Nutritional Genomic: A Multi-Directional Approach to Address Complex Diseases with Multi-Functional Nutrition


  • Marta González-Castejón Madrid Institute for Advanced Studies (IMDEA) – Food, Madrid, Spain
  • Arantxa Rodriguez-Casado Madrid Madrid Institute for Advanced Studies (IMDEA) – Food, Madrid, Spain



 Food, gene-nutrient interaction, dandelion, artichoke, phytochemicals, minerals.


Nutritional genomics describes the biological interactions between genes and diet, their effects on the metabolism, and susceptibility to develop diseases. This approach covers both nutrigenomics that explores the effects of nutrients on the genome; and nutrigenetics that explores the effects of genetic polymorphisms on diet/disease interactions. These interactions vary because individuals have unique combinations of common genetic polymorphisms that are differentially affected by diet. Diseases causality is associated to certain genetic polymorphisms providing predictive biomarkers for diagnostic accuracy. Specific nutrient can modify the expression of genes through the interaction with receptors that activate the transcription of target genes and affect signal pathways. Nutritional genomics is aimed to prevent onset of diseases and maintain human health, identify individuals who are responders and can benefit from specific dietary interventions, and identify how genetic variation affects human nutritional requirements. Nutritional genomics has many potential therapeutic and preventive applications: in individuals with a genetic predisposition to complex diseases including cancer, diabetes and cardiovascular disorders; in those already suffering from these diseases; and in those with memory impairment during aging. This review describes nutritional facts linked to genomic aspects to manage multigenic diseases. It presents some notable example of nutrients with proven modulating gene activity, and the role of nutrition associated with nutritional genomics. Hereafter we briefly review the health-promoting properties of two well-known edible plants, i.e. dandelion and artichoke whose presence in the diet could simultaneously exert positive influence on molecular genomic mechanisms related to risk factors for chronic diseases.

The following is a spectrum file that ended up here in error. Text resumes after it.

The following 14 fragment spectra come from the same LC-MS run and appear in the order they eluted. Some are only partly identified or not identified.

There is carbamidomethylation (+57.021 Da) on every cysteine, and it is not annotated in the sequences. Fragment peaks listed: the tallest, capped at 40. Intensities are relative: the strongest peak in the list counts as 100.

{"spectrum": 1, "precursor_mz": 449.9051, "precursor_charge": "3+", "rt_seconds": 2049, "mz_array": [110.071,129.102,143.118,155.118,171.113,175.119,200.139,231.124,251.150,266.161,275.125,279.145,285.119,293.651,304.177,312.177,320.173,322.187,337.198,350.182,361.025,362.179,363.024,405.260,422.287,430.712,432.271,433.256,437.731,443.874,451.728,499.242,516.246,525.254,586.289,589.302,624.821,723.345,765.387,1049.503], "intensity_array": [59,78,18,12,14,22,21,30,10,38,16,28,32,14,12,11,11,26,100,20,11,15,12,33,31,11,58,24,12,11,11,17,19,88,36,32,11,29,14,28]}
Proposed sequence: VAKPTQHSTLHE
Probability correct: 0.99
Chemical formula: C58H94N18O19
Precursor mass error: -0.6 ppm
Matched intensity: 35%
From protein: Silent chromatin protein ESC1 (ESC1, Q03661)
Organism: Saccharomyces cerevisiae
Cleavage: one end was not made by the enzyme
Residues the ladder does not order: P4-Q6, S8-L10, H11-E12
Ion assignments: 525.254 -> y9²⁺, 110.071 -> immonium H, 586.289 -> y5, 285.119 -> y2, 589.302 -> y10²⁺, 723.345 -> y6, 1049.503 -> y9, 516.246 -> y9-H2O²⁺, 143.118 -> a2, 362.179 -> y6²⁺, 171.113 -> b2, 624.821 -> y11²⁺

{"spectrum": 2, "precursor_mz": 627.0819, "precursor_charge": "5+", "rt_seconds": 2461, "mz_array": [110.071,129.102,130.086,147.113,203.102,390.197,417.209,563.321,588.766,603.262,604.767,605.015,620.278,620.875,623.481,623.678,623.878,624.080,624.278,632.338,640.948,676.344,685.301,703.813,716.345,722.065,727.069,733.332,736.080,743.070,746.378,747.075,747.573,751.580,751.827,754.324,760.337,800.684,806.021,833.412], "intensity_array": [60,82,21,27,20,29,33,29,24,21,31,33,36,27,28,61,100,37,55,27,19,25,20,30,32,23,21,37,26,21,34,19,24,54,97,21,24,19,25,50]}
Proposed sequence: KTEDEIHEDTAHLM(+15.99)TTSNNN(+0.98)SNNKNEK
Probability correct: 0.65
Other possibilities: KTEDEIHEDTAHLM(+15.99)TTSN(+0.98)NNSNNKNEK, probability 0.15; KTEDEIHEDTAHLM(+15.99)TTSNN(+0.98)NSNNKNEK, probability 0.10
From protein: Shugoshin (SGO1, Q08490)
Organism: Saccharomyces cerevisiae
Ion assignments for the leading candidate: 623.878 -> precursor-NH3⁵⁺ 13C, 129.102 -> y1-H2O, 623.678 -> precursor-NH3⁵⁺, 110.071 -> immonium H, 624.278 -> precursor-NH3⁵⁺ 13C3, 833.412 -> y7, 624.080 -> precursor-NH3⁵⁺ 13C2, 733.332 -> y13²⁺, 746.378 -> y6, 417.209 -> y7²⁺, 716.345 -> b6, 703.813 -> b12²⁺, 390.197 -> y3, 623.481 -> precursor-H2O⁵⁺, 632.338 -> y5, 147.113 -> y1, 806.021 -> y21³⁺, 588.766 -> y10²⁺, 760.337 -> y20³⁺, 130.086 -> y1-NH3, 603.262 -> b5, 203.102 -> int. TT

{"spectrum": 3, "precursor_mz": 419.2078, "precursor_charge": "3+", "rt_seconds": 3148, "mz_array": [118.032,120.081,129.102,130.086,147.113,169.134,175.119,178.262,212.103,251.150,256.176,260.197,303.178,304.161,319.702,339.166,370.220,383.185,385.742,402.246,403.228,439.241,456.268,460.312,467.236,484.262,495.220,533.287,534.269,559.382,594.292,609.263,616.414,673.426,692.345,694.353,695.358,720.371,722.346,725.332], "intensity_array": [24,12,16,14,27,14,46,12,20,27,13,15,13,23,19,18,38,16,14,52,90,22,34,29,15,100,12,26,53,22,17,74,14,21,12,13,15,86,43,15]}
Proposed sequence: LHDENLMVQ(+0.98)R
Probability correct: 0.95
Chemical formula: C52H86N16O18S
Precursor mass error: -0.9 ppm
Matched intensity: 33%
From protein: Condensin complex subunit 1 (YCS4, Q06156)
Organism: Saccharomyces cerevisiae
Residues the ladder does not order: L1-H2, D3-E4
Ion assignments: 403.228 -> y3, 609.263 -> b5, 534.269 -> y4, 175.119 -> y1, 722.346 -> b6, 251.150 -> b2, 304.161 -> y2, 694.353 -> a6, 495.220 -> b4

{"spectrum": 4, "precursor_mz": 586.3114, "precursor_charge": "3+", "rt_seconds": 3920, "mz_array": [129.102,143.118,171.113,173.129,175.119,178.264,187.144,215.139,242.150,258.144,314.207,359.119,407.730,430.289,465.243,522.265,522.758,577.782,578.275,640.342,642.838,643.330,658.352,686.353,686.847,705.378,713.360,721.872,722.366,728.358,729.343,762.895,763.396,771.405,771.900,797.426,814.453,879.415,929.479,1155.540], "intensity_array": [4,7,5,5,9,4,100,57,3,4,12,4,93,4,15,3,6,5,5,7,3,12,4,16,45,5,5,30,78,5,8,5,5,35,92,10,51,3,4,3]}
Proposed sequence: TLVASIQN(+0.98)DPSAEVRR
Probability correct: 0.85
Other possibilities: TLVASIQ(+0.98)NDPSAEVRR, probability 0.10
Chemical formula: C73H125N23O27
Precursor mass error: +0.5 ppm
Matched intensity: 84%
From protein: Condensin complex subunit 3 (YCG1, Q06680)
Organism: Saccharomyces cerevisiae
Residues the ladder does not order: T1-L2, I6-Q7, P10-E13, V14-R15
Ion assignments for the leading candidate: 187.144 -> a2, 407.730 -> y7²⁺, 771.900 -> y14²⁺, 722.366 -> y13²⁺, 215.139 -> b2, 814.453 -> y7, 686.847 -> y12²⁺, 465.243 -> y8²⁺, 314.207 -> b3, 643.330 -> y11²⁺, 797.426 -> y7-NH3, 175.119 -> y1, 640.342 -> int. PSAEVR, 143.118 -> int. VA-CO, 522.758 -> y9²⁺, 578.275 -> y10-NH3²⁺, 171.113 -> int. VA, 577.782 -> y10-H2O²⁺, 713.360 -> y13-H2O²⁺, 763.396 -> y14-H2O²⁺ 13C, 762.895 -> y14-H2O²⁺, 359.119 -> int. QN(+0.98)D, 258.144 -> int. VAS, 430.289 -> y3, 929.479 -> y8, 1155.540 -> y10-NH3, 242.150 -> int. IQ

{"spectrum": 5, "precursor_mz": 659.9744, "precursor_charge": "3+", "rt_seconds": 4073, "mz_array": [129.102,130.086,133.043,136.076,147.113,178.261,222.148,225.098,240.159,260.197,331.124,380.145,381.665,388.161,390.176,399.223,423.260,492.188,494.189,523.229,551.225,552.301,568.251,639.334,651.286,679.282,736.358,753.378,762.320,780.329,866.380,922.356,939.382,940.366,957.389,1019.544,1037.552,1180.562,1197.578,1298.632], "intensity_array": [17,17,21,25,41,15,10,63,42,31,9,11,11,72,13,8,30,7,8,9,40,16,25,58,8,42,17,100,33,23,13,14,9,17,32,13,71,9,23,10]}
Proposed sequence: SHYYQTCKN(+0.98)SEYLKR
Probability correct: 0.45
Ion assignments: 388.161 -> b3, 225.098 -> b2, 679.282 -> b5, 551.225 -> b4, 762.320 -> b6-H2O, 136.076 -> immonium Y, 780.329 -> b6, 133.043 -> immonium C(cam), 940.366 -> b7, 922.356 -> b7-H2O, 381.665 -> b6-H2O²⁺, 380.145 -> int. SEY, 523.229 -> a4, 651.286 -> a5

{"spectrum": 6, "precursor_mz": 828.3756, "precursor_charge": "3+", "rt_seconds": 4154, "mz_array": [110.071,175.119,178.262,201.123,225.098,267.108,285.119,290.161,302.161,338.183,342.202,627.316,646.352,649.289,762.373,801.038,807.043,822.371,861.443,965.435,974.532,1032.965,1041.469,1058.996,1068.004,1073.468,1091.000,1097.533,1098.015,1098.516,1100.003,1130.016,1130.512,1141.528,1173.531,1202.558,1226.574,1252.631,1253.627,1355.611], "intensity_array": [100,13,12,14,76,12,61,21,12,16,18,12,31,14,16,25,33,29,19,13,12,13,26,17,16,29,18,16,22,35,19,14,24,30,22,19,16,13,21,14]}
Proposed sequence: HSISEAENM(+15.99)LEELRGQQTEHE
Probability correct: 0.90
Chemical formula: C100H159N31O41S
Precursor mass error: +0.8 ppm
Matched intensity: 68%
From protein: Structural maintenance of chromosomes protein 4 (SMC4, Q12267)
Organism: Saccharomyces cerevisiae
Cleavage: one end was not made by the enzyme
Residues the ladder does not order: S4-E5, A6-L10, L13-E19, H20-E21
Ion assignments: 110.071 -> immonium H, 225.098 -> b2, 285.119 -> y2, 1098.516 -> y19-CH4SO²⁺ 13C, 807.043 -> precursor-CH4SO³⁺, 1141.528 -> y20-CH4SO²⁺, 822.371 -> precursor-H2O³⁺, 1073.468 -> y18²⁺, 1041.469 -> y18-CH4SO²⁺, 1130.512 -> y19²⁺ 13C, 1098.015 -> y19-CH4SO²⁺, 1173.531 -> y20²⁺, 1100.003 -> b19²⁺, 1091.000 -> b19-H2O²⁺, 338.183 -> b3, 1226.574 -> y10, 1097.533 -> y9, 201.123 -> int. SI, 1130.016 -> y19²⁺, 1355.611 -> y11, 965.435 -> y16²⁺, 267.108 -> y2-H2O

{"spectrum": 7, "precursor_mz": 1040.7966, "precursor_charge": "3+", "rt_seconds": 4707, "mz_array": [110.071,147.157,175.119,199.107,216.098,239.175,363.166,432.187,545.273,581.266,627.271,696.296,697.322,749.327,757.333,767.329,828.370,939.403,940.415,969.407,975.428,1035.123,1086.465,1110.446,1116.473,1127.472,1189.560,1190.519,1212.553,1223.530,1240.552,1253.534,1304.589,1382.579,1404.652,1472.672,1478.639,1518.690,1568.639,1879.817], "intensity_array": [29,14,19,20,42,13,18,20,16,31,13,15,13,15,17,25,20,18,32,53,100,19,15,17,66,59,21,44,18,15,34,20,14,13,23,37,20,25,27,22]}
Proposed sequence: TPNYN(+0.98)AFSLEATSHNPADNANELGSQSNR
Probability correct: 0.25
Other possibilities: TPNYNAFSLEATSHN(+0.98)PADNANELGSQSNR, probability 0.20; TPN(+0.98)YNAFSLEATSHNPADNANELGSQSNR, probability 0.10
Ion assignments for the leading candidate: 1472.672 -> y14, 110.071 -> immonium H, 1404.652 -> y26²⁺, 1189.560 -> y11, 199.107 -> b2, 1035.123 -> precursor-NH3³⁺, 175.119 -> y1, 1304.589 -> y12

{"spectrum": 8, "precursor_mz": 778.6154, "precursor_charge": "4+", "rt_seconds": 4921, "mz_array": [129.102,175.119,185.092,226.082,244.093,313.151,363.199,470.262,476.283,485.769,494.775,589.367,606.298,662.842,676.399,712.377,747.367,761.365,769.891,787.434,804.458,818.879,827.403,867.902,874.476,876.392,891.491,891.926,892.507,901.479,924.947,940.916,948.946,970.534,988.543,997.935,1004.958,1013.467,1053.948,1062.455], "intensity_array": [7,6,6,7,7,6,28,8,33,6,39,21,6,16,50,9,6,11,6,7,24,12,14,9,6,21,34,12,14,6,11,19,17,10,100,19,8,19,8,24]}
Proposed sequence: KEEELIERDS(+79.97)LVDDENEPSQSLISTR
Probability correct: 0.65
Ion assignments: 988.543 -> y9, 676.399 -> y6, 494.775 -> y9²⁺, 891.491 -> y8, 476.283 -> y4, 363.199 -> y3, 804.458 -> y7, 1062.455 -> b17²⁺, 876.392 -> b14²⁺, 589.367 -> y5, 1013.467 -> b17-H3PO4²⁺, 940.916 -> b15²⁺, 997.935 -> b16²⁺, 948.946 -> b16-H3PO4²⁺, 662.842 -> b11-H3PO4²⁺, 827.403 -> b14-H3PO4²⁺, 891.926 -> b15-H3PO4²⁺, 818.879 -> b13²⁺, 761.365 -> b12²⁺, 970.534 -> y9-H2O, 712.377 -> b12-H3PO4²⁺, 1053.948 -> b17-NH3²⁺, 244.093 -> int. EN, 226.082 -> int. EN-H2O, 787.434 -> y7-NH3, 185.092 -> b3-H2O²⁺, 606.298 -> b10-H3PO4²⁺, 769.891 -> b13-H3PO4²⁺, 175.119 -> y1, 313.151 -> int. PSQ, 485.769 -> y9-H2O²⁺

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How to Cite

Marta González-Castejón, & Arantxa Rodriguez-Casado Madrid. (2011). Nutritional Genomic: A Multi-Directional Approach to Address Complex Diseases with Multi-Functional Nutrition . Journal of Pharmacy and Nutrition Sciences, 1(2), 147–157.